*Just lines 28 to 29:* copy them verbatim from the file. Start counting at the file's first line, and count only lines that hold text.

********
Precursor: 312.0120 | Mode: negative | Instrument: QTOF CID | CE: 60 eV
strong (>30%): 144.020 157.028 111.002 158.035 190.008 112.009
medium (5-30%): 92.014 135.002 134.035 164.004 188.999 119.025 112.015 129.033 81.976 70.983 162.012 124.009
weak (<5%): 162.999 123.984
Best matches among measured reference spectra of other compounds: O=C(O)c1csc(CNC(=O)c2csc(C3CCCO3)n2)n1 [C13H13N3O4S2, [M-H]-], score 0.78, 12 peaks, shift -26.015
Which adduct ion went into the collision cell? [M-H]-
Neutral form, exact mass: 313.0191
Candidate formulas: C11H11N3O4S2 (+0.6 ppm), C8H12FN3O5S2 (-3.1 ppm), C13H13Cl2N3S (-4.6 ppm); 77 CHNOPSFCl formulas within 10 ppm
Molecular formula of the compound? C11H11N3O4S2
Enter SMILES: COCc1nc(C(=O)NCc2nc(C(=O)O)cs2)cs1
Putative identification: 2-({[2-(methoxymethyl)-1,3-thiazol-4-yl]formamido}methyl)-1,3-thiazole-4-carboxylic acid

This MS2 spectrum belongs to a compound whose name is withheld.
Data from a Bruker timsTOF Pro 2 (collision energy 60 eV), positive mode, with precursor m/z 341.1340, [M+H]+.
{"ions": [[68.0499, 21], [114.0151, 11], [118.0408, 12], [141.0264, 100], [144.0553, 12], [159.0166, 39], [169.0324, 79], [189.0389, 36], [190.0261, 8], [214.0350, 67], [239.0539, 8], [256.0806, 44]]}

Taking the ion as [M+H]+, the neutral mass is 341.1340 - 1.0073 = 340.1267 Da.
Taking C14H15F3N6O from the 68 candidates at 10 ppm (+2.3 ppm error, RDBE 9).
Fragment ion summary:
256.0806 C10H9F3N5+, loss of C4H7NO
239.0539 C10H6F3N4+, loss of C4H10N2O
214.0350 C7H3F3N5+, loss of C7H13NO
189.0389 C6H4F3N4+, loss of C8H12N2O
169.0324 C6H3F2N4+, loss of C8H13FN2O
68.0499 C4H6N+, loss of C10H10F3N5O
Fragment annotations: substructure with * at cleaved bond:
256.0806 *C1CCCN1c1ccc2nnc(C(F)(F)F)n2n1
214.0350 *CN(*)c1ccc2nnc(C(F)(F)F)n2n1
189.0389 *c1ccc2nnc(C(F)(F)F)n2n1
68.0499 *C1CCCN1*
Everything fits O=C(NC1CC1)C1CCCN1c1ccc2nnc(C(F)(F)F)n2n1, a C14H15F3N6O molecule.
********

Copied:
68.0499 *C1CCCN1*
Everything fits O=C(NC1CC1)C1CCCN1c1ccc2nnc(C(F)(F)F)n2n1, a C14H15F3N6O molecule.